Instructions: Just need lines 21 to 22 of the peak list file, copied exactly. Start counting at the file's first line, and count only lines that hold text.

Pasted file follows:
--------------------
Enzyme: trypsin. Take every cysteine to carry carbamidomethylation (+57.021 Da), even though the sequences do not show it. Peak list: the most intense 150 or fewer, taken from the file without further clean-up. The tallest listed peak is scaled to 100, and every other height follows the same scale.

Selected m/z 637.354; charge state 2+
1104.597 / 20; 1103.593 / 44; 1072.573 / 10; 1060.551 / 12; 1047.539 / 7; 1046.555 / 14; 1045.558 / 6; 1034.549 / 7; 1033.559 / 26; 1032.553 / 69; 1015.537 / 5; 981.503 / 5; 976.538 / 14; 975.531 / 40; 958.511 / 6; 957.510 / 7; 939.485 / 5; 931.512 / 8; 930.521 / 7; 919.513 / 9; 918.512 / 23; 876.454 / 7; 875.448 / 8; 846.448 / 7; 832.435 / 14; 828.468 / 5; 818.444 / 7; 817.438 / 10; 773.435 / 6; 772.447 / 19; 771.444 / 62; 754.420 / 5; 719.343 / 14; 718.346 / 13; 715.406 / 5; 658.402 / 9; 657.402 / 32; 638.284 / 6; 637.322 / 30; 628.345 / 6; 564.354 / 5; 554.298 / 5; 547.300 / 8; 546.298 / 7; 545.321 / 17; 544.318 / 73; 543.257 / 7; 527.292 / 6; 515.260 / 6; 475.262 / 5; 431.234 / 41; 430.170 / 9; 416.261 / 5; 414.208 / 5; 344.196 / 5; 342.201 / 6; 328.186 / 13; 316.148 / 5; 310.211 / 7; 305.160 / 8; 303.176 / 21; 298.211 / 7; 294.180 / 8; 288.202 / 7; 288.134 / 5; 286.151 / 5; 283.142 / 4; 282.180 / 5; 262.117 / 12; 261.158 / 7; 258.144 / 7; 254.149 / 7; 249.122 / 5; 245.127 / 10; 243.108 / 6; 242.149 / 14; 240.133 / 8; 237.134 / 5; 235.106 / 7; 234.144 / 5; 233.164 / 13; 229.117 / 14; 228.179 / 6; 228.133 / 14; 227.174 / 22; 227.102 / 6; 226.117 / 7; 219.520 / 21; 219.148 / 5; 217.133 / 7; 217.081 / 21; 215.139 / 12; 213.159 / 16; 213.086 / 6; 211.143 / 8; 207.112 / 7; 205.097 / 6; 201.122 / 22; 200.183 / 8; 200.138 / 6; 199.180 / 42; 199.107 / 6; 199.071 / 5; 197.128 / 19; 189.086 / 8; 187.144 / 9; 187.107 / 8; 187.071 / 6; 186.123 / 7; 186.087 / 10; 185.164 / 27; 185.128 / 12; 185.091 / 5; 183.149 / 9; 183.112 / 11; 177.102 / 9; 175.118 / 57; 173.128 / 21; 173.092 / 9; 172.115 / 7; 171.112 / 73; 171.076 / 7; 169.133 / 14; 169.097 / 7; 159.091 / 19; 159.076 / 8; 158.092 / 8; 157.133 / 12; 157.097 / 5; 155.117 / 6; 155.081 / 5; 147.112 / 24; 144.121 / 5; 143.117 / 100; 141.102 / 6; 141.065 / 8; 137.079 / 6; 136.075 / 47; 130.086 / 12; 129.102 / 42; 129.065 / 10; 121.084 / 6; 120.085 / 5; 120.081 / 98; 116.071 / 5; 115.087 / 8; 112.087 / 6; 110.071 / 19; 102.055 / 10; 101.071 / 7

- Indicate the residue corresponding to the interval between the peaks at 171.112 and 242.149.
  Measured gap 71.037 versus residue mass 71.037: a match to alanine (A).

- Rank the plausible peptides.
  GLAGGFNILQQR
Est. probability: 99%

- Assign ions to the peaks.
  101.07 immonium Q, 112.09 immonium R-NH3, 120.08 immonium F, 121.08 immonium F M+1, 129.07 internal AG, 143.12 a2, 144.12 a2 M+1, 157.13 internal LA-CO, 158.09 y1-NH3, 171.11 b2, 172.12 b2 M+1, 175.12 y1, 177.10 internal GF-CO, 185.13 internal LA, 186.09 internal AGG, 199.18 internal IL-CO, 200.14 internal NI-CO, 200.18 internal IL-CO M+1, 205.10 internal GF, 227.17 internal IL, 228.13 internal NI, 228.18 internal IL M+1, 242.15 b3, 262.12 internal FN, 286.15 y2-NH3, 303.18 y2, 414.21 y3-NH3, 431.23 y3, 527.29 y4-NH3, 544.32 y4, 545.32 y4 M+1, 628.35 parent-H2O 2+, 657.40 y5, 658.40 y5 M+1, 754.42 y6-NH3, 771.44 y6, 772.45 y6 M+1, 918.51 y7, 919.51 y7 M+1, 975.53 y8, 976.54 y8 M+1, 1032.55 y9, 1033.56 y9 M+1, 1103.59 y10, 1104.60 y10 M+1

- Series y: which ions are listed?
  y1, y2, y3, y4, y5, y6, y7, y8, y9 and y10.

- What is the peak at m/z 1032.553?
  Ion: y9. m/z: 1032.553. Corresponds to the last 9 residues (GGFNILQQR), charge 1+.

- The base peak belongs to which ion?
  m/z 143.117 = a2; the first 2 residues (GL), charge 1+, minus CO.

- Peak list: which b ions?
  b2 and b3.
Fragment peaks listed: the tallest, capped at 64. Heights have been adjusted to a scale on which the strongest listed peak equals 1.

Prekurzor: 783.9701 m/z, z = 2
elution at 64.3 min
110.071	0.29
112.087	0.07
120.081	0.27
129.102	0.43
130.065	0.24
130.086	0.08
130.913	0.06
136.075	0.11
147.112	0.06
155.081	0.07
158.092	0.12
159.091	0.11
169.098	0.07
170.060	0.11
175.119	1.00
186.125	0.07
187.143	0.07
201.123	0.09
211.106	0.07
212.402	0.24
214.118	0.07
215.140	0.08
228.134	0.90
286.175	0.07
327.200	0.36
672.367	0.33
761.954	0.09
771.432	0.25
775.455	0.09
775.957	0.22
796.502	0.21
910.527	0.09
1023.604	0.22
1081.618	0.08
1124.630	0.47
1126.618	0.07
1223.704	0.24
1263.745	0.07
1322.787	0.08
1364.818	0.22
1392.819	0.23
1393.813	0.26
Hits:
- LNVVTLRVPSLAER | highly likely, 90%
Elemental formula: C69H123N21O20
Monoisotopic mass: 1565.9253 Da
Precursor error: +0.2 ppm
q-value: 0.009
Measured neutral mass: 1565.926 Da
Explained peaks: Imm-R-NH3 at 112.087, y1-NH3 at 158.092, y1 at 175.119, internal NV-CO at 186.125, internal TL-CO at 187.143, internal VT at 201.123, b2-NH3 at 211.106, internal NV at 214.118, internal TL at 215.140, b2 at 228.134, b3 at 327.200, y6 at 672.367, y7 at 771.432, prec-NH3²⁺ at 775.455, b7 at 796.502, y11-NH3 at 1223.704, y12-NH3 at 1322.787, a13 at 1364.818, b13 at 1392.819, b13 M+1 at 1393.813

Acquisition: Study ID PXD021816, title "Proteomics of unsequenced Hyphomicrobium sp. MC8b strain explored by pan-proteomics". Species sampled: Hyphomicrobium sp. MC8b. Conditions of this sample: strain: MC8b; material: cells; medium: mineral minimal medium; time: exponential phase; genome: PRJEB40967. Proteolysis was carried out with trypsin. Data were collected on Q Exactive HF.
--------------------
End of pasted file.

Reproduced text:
elution at 64.3 min
110.071	0.29